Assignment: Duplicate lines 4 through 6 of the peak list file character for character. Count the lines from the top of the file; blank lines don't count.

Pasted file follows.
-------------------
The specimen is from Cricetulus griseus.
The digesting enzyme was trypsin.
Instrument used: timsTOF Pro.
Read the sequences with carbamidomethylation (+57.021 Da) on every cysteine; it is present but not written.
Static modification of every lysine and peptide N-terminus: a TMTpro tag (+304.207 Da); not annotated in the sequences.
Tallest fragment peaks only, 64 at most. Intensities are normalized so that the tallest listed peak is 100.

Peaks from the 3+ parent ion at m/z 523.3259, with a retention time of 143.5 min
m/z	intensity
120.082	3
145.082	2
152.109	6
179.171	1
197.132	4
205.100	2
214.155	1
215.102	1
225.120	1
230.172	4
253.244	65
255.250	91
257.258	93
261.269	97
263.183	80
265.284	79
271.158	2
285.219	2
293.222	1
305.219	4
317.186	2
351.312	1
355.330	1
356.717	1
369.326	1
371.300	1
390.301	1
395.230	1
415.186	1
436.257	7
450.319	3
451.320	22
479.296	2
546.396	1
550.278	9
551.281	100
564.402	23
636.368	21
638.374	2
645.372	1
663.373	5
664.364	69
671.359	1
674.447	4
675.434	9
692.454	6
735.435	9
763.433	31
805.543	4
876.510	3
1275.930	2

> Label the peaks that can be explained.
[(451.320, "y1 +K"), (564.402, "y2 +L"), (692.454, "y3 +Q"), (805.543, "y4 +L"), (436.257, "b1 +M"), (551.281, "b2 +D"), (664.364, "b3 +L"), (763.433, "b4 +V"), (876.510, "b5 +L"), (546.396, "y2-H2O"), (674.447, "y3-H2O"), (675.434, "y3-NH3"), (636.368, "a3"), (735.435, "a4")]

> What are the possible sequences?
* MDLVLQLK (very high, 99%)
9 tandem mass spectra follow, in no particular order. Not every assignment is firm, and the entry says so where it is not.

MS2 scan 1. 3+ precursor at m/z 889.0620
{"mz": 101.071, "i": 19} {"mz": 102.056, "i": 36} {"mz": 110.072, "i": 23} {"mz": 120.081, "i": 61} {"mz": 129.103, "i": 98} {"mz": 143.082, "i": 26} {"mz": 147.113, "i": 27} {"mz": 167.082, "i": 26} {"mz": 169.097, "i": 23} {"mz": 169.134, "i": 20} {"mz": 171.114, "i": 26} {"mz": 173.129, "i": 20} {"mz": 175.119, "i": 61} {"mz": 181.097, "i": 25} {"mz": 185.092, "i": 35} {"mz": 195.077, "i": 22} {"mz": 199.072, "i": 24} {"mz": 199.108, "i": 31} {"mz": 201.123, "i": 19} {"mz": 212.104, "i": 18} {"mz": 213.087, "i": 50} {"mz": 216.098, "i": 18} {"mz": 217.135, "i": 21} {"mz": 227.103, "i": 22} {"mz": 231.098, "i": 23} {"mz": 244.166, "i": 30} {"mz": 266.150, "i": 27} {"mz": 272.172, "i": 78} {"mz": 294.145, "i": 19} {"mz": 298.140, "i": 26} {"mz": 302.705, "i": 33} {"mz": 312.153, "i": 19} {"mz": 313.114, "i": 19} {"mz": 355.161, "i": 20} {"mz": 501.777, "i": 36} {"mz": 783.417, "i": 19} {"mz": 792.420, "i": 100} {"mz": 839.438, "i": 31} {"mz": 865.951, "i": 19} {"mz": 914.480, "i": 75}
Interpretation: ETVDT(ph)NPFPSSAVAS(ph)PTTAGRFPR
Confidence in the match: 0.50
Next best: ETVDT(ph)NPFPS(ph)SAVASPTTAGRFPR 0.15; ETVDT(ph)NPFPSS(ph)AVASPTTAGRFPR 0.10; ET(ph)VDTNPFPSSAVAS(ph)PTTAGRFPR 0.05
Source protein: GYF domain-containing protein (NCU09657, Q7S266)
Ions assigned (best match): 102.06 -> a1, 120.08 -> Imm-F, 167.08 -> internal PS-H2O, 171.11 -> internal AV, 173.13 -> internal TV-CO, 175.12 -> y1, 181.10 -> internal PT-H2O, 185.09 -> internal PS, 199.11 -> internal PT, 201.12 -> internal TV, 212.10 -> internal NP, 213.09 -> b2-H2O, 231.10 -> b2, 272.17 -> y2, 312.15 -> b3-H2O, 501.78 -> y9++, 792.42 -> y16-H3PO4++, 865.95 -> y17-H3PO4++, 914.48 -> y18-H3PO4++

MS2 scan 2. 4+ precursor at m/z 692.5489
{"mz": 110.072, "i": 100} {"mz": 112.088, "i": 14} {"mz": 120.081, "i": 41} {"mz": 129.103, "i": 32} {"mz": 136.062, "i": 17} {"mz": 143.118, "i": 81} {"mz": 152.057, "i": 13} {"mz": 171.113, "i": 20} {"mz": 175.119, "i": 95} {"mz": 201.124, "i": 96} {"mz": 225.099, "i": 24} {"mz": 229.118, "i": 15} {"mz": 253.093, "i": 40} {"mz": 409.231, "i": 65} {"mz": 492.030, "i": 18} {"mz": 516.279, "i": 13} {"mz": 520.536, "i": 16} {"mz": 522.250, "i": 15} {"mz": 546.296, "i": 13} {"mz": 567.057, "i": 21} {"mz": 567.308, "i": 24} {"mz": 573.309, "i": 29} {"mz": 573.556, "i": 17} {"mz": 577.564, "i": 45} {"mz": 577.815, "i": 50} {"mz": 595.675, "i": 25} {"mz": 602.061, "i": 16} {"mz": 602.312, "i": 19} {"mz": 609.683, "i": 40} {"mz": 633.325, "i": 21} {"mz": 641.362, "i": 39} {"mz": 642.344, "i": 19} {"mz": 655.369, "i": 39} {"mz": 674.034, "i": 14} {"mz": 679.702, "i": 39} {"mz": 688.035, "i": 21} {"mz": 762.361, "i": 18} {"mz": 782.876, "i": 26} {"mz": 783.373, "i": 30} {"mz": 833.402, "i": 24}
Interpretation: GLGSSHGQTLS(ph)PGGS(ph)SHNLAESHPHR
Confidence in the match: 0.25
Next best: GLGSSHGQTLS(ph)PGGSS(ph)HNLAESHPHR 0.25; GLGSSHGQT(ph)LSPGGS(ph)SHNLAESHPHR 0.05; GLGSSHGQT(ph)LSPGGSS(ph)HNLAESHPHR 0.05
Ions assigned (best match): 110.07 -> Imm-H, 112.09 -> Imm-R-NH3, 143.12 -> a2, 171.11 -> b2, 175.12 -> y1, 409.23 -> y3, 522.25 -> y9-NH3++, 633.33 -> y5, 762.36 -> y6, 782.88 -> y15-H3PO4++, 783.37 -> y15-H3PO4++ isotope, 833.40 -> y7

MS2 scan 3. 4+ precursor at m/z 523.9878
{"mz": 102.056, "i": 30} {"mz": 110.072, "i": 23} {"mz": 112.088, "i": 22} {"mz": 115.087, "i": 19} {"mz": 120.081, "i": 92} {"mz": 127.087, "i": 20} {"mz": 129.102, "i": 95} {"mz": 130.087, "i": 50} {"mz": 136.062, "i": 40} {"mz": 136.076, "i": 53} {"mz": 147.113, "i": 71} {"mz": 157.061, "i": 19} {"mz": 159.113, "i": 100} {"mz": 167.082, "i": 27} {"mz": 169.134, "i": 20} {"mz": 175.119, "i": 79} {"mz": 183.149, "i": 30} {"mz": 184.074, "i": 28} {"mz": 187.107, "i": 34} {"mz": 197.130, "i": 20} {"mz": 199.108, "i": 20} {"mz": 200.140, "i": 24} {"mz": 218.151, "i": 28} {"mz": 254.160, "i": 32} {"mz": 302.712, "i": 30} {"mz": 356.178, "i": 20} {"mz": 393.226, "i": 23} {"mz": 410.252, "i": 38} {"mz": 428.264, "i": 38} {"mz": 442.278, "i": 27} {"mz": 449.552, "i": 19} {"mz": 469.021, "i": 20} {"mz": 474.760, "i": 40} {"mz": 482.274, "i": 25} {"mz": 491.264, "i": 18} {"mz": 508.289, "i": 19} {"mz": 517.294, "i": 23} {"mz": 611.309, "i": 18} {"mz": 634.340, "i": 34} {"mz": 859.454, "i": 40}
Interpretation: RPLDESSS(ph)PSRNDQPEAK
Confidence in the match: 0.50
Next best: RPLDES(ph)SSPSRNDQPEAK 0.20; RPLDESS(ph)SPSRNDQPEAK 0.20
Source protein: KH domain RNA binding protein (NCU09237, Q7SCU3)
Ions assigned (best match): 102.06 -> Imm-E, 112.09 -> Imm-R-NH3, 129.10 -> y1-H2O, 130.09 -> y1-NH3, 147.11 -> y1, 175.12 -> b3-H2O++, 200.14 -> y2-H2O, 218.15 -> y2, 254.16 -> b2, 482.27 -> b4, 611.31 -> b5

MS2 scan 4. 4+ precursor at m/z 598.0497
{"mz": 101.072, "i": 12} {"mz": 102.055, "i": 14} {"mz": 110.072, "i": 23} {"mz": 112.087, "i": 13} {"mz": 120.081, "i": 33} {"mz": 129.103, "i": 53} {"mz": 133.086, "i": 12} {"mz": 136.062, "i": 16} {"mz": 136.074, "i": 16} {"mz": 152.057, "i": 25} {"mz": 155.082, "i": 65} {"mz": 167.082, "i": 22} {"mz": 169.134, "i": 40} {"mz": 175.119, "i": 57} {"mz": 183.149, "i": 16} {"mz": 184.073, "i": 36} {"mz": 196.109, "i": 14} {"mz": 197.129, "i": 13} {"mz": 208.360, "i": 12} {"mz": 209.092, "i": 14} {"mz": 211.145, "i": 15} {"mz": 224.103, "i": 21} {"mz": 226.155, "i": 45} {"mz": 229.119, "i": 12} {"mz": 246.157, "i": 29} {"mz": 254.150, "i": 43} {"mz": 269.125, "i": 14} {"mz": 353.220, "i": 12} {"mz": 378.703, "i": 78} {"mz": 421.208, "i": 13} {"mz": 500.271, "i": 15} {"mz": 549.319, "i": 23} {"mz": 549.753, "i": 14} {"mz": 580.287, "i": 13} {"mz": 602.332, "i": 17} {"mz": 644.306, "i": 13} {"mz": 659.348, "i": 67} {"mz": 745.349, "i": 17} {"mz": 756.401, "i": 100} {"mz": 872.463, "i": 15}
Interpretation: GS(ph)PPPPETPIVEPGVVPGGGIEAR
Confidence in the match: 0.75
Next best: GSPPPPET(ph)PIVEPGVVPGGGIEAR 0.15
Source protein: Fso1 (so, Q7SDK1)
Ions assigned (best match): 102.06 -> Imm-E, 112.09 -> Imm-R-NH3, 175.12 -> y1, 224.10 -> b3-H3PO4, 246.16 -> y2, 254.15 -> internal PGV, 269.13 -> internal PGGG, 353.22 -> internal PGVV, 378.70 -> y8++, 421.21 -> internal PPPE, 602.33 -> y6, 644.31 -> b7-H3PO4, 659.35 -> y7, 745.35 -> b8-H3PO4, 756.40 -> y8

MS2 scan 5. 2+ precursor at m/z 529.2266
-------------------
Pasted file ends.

Read the sequences with carbamidomethylation (+57.021 Da) on every cysteine; it is present but not written.
Static modification of every lysine and peptide N-terminus: a TMTpro tag (+304.207 Da); not annotated in the sequences.
Tallest fragment peaks only, 64 at most. Intensities are normalized so that the tallest listed peak is 100.